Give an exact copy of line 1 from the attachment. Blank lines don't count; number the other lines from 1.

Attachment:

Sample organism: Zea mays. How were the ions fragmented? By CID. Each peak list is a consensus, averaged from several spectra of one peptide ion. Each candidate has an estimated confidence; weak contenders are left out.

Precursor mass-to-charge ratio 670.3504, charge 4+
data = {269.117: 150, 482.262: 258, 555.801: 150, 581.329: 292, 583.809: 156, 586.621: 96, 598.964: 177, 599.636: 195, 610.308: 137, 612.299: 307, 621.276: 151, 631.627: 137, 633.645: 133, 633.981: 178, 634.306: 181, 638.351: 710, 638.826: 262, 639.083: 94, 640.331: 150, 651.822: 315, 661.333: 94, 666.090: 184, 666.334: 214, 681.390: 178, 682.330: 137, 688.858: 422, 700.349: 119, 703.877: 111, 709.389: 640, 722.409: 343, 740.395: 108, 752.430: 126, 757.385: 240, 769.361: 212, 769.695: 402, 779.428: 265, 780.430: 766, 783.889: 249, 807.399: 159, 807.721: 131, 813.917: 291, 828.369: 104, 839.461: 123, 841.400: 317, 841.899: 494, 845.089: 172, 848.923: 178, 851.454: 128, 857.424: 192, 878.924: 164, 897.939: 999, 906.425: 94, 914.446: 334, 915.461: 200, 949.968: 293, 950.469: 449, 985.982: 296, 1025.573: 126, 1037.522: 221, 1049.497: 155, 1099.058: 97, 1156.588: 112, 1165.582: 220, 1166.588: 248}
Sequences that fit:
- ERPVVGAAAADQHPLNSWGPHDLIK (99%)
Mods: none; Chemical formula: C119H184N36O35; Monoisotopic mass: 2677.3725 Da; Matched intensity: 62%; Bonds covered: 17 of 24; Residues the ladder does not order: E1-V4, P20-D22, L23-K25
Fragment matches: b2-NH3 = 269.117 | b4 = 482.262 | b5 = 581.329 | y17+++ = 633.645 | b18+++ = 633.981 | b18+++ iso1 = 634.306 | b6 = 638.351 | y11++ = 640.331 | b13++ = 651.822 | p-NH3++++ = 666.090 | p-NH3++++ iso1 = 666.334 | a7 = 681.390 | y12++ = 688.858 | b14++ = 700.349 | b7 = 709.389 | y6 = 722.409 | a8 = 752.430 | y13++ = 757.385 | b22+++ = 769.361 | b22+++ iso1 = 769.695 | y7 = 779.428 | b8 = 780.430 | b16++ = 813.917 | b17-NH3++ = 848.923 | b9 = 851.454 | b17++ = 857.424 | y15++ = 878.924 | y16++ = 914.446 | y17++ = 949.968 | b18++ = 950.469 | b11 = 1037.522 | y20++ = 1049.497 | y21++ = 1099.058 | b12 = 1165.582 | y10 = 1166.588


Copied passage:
Sample organism: Zea mays. How were the ions fragmented? By CID. Each peak list is a consensus, averaged from several spectra of one peptide ion. Each candidate has an estimated confidence; weak contenders are left out.